‘There has always been sexual suggestiveness in my work. Sometimes I am totally concerned with female shapes – clusters of breasts like clouds – but I often merge the imagery – phallic breasts, male and female, active and passive. […] We are all vulnerable in some way, and we are all male-female’ 
Born in France in 1911, and working in America from 1938 until her death in 2010, Louise Bourgeois is recognized as one of the most important and influential artists of the twentieth century. For over seven decades, Bourgeois’s creative process was fueled by an introspective reality, often rooted in cathartic re-visitations of early childhood trauma and frank examinations of female sexuality. Articulated by recurrent motifs (including body parts, houses and spiders), personal symbolism and psychological release, the conceptual and stylistic complexity of Bourgeois’s oeuvre – employing a variety of genres, media and materials – plays upon the powers of association, memory, fantasy, and fear.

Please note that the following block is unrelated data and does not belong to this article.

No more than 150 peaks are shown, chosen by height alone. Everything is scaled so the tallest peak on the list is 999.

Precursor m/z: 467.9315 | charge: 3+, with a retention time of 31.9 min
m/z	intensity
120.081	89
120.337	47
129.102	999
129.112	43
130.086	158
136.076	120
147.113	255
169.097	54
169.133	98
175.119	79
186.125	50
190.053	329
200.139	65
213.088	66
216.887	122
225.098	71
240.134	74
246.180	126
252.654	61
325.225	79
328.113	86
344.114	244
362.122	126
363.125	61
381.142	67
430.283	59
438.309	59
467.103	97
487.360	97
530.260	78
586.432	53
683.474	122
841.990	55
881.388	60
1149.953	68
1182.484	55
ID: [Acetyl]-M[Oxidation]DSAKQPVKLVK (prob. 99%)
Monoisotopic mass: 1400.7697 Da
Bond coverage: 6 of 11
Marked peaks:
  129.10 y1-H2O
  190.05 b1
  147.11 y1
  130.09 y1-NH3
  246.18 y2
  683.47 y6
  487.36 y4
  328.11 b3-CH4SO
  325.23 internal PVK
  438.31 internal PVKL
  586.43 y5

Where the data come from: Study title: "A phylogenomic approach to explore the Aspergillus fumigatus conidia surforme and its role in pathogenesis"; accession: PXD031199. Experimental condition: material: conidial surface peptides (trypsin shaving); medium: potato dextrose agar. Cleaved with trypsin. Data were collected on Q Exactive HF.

Louise Bourgeois quoted in “The Female View of Erotica” by Dorothy Seiberling. New York 7, no. 6, (February 11, 1974): 56.
© The Easton Foundation/VAGA at ARS, NY Photo: Mark Setteducati